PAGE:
Social Role Valorization (SRV), which interprets personal image and competencies as important because they are the two broad avenues to valued roles, has been described in this Journal (Wolfensberger, 2000), but the most extensive up-to-date elaboration of SRV can be found in Wolfensberger (1998) and Race (1999). However, there are other human development or service-related theories that focus on virtually nothing but competencies, and not even as means to valued roles, but as virtual ends in themselves. Behavioral schemes have tended to do this. According to them, much of human service should be one consequation after another designed to increase competencies, often by overcoming competing competencies, such as manipulative or destructive behaviors.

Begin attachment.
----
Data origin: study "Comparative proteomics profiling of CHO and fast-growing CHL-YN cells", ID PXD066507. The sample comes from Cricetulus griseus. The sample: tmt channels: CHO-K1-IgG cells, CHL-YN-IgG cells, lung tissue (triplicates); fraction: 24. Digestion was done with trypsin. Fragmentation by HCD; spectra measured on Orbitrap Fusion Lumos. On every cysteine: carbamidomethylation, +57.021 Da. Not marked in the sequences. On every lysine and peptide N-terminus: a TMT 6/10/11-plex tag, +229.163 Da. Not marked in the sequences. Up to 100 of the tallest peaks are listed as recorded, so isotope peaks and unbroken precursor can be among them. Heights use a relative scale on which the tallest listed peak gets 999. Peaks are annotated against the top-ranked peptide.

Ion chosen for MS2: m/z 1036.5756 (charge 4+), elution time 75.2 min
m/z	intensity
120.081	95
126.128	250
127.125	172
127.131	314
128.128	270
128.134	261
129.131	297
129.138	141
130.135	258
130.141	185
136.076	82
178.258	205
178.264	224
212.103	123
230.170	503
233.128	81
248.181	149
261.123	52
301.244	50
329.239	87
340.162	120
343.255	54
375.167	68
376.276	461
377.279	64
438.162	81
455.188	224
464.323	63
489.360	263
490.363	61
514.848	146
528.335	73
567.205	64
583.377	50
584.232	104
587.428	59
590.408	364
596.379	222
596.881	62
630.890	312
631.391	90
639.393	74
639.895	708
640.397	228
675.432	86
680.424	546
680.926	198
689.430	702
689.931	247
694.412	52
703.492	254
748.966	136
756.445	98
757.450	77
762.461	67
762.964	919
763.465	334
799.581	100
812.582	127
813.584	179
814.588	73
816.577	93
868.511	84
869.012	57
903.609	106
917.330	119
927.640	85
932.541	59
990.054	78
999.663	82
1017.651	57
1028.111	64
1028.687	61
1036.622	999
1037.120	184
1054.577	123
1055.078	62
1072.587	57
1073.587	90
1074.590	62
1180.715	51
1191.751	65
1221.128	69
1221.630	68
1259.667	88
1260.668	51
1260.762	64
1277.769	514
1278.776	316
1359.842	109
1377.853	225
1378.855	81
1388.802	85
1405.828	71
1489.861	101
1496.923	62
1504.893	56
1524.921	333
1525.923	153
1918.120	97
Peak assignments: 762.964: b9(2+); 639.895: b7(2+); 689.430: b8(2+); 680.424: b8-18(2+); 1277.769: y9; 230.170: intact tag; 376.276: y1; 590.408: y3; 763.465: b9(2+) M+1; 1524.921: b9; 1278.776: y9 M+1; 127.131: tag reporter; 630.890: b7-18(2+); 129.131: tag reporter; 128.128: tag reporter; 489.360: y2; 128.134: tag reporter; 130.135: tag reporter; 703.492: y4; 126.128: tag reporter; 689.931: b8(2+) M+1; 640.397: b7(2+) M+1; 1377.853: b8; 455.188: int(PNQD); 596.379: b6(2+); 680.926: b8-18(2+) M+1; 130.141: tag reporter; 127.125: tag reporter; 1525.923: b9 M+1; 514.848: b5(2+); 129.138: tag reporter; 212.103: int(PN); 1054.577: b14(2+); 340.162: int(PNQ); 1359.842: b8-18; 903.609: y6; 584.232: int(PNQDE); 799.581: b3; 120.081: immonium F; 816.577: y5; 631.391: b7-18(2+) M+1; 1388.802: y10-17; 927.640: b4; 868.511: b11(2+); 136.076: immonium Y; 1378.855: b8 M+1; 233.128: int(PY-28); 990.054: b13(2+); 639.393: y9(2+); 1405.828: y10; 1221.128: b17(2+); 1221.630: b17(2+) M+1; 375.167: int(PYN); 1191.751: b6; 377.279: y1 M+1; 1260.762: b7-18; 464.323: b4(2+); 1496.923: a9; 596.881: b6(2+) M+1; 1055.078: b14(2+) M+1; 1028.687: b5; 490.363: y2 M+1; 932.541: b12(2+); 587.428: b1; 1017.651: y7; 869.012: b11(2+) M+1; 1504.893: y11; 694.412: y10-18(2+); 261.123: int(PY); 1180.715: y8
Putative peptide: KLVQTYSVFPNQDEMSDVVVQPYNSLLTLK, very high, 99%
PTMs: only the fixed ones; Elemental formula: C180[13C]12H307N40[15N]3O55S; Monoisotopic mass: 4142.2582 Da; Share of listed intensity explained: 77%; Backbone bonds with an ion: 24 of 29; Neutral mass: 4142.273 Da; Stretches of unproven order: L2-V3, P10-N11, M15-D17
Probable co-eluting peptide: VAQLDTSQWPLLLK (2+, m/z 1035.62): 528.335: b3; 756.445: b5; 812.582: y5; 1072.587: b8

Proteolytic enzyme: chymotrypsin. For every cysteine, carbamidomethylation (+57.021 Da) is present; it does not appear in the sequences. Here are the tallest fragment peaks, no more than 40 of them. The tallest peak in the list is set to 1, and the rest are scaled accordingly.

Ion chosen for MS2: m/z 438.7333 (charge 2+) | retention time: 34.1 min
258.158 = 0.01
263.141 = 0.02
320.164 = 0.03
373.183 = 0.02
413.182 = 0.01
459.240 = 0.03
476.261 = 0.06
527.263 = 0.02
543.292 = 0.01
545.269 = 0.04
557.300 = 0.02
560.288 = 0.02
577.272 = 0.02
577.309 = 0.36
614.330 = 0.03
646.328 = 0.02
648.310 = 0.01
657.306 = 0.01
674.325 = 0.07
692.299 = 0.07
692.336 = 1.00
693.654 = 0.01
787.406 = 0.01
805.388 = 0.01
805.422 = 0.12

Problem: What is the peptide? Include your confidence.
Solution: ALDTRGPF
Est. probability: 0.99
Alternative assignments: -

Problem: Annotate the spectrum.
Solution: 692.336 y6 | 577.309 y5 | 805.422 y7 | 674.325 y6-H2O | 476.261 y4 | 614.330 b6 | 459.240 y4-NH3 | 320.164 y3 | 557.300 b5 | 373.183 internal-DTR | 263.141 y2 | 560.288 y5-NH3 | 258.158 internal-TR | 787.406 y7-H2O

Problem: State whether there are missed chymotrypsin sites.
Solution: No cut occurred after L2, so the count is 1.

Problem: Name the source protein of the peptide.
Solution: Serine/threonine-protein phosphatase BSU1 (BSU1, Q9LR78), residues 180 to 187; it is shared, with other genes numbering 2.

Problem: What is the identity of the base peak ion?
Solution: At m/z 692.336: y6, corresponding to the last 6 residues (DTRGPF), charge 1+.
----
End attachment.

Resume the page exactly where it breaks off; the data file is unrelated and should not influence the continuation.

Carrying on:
The problem with any purely, or primarily, competency-oriented service or living scheme that ignores not only social imagery but also roles is that it can produce what...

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